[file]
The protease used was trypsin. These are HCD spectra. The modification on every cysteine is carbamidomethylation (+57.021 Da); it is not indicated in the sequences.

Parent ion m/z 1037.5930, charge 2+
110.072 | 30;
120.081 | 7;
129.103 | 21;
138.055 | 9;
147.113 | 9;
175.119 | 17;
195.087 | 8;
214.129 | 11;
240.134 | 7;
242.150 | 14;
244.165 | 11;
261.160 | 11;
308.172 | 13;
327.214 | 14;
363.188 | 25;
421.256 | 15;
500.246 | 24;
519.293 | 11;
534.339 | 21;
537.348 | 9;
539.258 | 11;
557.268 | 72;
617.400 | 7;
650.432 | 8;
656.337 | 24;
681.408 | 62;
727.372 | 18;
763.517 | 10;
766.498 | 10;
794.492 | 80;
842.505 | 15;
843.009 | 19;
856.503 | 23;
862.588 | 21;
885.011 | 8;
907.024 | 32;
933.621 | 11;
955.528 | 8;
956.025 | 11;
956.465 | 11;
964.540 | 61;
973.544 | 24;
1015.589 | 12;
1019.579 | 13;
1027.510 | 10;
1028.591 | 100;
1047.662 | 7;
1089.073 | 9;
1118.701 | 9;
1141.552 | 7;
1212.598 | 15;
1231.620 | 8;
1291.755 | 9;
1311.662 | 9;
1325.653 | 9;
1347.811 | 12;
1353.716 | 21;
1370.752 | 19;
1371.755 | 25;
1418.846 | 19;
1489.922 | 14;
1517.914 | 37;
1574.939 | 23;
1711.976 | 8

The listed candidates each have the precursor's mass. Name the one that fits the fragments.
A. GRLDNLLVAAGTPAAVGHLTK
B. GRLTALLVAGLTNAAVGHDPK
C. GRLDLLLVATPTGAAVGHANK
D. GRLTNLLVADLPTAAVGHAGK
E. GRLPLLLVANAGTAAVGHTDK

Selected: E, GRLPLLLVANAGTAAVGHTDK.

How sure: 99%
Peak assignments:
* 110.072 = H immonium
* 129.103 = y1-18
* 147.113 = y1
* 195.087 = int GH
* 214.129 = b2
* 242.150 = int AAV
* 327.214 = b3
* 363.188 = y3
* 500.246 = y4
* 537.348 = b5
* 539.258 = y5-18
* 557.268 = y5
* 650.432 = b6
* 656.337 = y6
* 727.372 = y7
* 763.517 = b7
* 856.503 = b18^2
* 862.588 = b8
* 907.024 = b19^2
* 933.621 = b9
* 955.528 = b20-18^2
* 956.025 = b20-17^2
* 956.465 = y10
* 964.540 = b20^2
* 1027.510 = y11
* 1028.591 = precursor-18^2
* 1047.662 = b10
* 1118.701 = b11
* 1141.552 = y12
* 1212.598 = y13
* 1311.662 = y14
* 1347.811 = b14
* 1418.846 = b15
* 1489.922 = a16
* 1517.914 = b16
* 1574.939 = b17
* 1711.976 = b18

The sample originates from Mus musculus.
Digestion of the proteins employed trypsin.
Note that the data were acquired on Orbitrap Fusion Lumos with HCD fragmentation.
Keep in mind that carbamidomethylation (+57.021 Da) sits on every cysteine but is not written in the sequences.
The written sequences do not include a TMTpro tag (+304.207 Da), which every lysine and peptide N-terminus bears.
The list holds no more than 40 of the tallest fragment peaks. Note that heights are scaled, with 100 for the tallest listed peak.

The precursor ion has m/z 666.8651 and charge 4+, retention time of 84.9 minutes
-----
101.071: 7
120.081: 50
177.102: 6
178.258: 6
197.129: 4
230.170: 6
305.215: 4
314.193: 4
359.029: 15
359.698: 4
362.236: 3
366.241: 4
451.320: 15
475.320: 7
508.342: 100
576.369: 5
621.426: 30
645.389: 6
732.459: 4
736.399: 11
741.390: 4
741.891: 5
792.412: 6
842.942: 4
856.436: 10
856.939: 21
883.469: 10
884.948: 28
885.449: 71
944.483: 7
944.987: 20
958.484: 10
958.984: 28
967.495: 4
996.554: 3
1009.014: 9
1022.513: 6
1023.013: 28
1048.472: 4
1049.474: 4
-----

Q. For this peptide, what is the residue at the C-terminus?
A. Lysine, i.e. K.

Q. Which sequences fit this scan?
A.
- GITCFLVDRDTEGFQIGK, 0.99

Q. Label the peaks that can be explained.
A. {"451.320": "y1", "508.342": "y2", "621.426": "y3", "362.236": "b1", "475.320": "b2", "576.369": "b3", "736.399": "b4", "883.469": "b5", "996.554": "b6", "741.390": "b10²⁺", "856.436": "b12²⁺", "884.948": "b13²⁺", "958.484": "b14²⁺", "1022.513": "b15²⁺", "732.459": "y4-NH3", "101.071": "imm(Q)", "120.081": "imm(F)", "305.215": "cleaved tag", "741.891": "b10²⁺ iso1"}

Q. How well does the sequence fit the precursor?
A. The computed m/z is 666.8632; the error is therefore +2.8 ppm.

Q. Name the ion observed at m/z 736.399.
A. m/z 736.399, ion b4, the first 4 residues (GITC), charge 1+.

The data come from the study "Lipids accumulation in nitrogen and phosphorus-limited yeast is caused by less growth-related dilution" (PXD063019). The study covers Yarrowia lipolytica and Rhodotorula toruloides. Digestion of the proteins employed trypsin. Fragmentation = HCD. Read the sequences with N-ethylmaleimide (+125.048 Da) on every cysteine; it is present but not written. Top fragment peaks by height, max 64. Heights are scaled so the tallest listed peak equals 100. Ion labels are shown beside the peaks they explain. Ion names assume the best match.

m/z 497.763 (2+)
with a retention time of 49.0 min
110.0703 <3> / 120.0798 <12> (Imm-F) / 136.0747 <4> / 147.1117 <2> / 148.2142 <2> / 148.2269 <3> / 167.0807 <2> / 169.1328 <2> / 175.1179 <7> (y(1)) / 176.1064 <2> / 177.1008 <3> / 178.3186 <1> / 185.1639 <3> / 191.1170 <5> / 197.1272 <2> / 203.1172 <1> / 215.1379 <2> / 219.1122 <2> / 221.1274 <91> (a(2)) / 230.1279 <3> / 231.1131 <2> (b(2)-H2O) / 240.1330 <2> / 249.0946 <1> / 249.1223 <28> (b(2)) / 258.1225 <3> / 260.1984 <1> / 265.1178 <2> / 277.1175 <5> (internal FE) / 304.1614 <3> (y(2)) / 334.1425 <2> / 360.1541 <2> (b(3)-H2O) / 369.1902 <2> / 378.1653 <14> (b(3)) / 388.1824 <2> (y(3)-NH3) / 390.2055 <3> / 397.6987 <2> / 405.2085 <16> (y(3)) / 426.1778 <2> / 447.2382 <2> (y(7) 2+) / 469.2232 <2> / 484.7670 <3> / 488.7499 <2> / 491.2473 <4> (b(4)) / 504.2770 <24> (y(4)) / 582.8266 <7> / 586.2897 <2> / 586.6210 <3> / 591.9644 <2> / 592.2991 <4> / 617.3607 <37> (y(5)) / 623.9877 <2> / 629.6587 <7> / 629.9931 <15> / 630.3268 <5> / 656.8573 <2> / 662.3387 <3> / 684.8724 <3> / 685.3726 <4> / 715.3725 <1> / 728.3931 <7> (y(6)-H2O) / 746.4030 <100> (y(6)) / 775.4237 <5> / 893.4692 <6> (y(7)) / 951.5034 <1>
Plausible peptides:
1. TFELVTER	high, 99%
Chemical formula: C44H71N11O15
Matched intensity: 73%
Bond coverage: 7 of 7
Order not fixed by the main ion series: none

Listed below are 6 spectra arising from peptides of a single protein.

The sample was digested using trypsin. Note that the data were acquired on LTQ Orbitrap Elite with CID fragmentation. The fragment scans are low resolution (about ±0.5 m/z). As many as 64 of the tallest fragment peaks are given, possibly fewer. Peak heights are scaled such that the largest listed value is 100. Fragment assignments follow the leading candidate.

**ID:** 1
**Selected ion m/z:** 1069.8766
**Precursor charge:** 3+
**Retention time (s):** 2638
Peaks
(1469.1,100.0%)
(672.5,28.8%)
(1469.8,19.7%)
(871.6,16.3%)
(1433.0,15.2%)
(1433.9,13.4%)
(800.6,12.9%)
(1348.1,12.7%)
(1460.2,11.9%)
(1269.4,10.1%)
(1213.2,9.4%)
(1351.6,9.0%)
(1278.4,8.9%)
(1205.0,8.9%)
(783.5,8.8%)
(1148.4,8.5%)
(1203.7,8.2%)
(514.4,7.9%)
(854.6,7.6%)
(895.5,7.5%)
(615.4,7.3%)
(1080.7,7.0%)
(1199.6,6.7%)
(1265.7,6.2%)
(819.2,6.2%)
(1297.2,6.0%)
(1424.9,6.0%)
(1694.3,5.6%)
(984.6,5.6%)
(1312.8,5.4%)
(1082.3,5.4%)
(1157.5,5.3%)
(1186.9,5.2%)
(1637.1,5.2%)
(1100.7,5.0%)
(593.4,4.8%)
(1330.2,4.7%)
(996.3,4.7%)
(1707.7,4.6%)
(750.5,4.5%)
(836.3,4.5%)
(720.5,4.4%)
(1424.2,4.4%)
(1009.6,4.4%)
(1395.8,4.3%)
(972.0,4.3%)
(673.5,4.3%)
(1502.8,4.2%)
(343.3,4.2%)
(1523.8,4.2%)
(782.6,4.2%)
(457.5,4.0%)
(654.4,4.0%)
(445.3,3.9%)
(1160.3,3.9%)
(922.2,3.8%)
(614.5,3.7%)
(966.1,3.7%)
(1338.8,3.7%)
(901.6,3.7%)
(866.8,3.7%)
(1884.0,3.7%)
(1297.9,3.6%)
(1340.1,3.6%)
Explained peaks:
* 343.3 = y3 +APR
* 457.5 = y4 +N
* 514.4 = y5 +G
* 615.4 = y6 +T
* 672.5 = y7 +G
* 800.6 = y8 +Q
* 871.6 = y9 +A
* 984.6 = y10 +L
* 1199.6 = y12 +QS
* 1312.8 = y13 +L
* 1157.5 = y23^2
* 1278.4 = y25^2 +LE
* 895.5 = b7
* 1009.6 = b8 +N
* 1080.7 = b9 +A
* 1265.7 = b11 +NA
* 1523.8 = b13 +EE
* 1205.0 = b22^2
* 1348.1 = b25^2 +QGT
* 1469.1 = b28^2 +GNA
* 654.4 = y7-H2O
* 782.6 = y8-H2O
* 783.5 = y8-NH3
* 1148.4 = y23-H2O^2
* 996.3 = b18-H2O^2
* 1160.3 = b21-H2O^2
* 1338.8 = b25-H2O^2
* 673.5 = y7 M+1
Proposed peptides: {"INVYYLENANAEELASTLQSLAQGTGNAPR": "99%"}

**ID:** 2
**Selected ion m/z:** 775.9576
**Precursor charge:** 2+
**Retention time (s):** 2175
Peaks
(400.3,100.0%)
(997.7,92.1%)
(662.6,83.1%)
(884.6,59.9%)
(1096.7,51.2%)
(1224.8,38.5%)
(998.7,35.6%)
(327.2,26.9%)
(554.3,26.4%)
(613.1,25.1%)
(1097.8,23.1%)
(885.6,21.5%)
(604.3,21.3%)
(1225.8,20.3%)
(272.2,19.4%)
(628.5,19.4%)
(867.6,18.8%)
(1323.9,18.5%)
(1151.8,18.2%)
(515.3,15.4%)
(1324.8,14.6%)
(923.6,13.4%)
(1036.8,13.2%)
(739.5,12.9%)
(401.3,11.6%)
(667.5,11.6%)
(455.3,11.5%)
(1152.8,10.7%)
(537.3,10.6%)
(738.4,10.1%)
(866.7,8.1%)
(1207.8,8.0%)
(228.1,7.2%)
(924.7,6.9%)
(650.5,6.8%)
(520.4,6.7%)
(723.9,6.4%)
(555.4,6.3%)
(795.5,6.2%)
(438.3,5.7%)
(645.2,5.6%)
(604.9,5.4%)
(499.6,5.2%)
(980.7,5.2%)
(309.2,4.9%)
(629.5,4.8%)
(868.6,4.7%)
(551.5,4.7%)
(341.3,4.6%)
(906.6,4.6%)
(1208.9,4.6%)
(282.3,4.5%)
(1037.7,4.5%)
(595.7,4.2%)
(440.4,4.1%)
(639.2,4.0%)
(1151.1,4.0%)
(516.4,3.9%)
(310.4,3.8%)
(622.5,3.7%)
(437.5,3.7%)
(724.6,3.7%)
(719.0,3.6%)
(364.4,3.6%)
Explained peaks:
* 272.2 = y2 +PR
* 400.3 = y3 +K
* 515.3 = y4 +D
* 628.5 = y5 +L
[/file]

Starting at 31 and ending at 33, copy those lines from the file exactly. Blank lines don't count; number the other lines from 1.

766.498 | 10;
794.492 | 80;
842.505 | 15;